By Heba Hashem
Concentrated Solar Heat (CSH) systems are yielding big energy savings for industries, cutting their fuel consumption and meeting a substantial amount of their heat demand.
Solar-process heat technologies enable temperatures of up to 400°C today, potentially fulfilling almost half of the heat demand in the world’s industrial sector, according to a report by the International Renewable Energy Agency (IRENA).
For medium-temperature process heat applications (100°C to 400°C) such as distillation (chemical industry), nitrate melting (mining), dyeing (textile), sterilization (pharmaceutical), and pasteurization (dairy industry), the main technology used is solar concentrators. These include parabolic dishes, parabolic troughs, linear Fresnel collectors, and some advanced flat-plate collector designs.
“We have much higher heat consumption in industry than electricity, so companies will save increasing energy costs on their heat demand side in the future. Using solar heat also increases a company’s competitiveness by guaranteeing stable energy prices in the long run,” said Bärbel Epp, Managing Director at Solrico, a research agency focusing on the solar heating and cooling sector.
In Spain, industries that are burning diesel and Liquefied Petroleum Gas (LPG) are benefiting the most from CSH systems, with payback periods below five years, according to Diego Crespo Mencía, Project Engineer at Protermosolar (Spanish Solar Thermal Electric Power Industry Association).
In countries like Mexico and India, CSH plants for industrial processes are being refinanced in just three to five years, which makes these projects commercially viable investments.
“The more expensive the fossil fuel is, the shorter the payback period. Additionally, if an industry installs a CSH facility today and it’s running 20 years from now, the IRR on this investment could be as high as 20% [the average lifetime of a solar thermal system]”, Mencía noted.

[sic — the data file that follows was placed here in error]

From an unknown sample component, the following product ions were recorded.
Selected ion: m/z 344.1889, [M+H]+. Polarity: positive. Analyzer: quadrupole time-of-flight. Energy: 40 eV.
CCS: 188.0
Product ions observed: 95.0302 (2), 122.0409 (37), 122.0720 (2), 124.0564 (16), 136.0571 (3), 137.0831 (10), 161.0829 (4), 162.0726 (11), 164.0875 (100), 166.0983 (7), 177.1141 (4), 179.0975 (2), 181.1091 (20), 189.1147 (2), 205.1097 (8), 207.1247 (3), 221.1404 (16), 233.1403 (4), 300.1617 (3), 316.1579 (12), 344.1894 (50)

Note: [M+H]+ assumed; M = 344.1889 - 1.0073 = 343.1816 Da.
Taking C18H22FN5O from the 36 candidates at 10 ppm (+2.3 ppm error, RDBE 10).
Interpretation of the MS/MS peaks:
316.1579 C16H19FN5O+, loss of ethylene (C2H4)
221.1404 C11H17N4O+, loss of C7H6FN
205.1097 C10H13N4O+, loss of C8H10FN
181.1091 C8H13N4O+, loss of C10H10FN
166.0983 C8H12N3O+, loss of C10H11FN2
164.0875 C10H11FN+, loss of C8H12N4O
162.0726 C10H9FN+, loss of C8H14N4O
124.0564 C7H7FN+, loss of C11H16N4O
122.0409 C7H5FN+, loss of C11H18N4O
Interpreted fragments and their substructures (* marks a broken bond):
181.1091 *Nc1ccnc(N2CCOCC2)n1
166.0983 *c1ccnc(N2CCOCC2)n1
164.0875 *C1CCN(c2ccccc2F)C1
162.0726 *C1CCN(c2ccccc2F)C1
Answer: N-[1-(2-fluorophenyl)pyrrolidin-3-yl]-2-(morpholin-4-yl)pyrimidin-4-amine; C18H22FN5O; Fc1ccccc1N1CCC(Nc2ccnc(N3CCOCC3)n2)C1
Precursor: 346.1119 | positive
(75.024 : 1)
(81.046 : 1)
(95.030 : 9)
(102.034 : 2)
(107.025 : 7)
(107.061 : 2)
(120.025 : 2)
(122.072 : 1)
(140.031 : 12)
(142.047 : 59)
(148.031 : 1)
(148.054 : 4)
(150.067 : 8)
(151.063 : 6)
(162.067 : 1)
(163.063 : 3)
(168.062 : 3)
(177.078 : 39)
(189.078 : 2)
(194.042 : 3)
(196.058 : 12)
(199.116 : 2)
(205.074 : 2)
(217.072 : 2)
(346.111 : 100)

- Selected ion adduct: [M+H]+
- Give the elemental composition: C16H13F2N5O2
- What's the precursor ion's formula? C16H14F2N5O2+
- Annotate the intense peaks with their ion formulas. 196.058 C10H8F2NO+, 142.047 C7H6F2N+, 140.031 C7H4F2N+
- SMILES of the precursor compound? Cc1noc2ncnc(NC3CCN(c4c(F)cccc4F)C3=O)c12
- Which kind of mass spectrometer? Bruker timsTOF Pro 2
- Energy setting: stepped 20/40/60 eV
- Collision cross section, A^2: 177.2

Despite these demonstrated benefits, CSH systems are still new to many countries. Among the biggest bottlenecks are the lack of familiarity with the technology and the low oil and gas prices in some markets. Around 40% of industrial energy consumption is covered by natural gas and around 41% by petroleum, according to IRENA.
“Industries are not aware that CSH technology exists and that it’s a solution that can replace fossil fuels in thermal processes,” Crespo said.
Today, Mexico and India have the largest number of solar process heat systems in operational plants, and region-wise, Europe has the largest number of plants.
“India is a policy-driven solar market supported by international organizations, and one-third of the investment cost [of a CSH system] is subsidized by the state. In Mexico, the market is driven by professional suppliers and cost-effective parabolic trough collectors that can beat the energy prices of fossil-fuel oil boilers,” Epp explained.
One of the important CSH plants can be found in Chile, a 10 MWth parabolic trough collector that was installed in 2012 at a copper mine in the Atacama Desert. Developed by Spain’s Abengoa for Minera El Tesoro, the solar thermal plant supplies steam at 250°C, substituting as much as 55% of the diesel fuel used in copper extraction.
Worldwide, more than 500 industrial manufacturers are using solar heat in their facilities, mostly in food & beverage, followed by machinery and textiles, research by Solar Payback found.
In countries where solar irradiation and fuel prices are high, such as a Jordan and Morocco, CSH is a highly promising avenue for industry.
RAM Pharma, a Jordan-based pharmaceuticals producer, capitalized on this opportunity in 2015 by installing a CSH system to generate process steam for drying, sterilization and fermenting.
Developed by Germany’s Industrial Solar, the Fresnel-based plant supplies steam at 160°C and has reduced the factory’s diesel consumption by 42%, according to Mahmoud Al Najami, General Manager of RAM Pharma, who was quoted in the Solar Heat for Industry brochure.
Elsewhere in the MENA region, fossil fuel subsidies have long impaired the cost-competitiveness of solar energy.
However, countries like Egypt, Morocco, Oman and Saudi Arabia are gradually phasing out energy subsidies. At the same time, the increasing costs and volatility of fossil fuel prices are improving the viability of CSH systems.
“The removal of energy subsidies will be one of the best drivers for CSH systems because it immediately makes the industry aware,” Epp highlighted.
“Even an announcement which might be delayed is considered a threat because industries plan for the long term. This should also open doors for turnkey suppliers of CSH systems.”